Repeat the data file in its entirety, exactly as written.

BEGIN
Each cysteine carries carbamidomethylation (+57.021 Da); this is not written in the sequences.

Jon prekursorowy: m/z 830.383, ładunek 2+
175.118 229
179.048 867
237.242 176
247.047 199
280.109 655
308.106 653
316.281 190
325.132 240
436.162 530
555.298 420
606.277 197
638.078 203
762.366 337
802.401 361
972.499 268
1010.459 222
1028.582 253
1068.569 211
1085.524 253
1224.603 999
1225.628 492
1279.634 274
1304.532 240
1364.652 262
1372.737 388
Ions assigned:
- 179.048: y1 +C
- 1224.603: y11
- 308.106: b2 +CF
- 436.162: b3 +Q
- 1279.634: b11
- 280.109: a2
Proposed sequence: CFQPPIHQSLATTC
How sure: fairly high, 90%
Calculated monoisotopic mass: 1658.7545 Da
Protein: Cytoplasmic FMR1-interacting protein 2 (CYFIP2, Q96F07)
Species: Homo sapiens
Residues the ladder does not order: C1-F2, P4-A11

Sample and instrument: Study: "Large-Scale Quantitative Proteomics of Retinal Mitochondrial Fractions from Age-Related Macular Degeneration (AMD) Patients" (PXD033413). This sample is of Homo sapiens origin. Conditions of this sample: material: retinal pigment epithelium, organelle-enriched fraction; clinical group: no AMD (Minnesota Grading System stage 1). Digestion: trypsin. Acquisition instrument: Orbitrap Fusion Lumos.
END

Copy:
Each cysteine carries carbamidomethylation (+57.021 Da); this is not written in the sequences.

Jon prekursorowy: m/z 830.383, ładunek 2+
175.118 229
179.048 867
237.242 176
247.047 199
280.109 655
308.106 653
316.281 190
325.132 240
436.162 530
555.298 420
606.277 197
638.078 203
762.366 337
802.401 361
972.499 268
1010.459 222
1028.582 253
1068.569 211
1085.524 253
1224.603 999
1225.628 492
1279.634 274
1304.532 240
1364.652 262
1372.737 388
Ions assigned:
- 179.048: y1 +C
- 1224.603: y11
- 308.106: b2 +CF
- 436.162: b3 +Q
- 1279.634: b11
- 280.109: a2
Proposed sequence: CFQPPIHQSLATTC
How sure: fairly high, 90%
Calculated monoisotopic mass: 1658.7545 Da
Protein: Cytoplasmic FMR1-interacting protein 2 (CYFIP2, Q96F07)
Species: Homo sapiens
Residues the ladder does not order: C1-F2, P4-A11

Sample and instrument: Study: "Large-Scale Quantitative Proteomics of Retinal Mitochondrial Fractions from Age-Related Macular Degeneration (AMD) Patients" (PXD033413). This sample is of Homo sapiens origin. Conditions of this sample: material: retinal pigment epithelium, organelle-enriched fraction; clinical group: no AMD (Minnesota Grading System stage 1). Digestion: trypsin. Acquisition instrument: Orbitrap Fusion Lumos.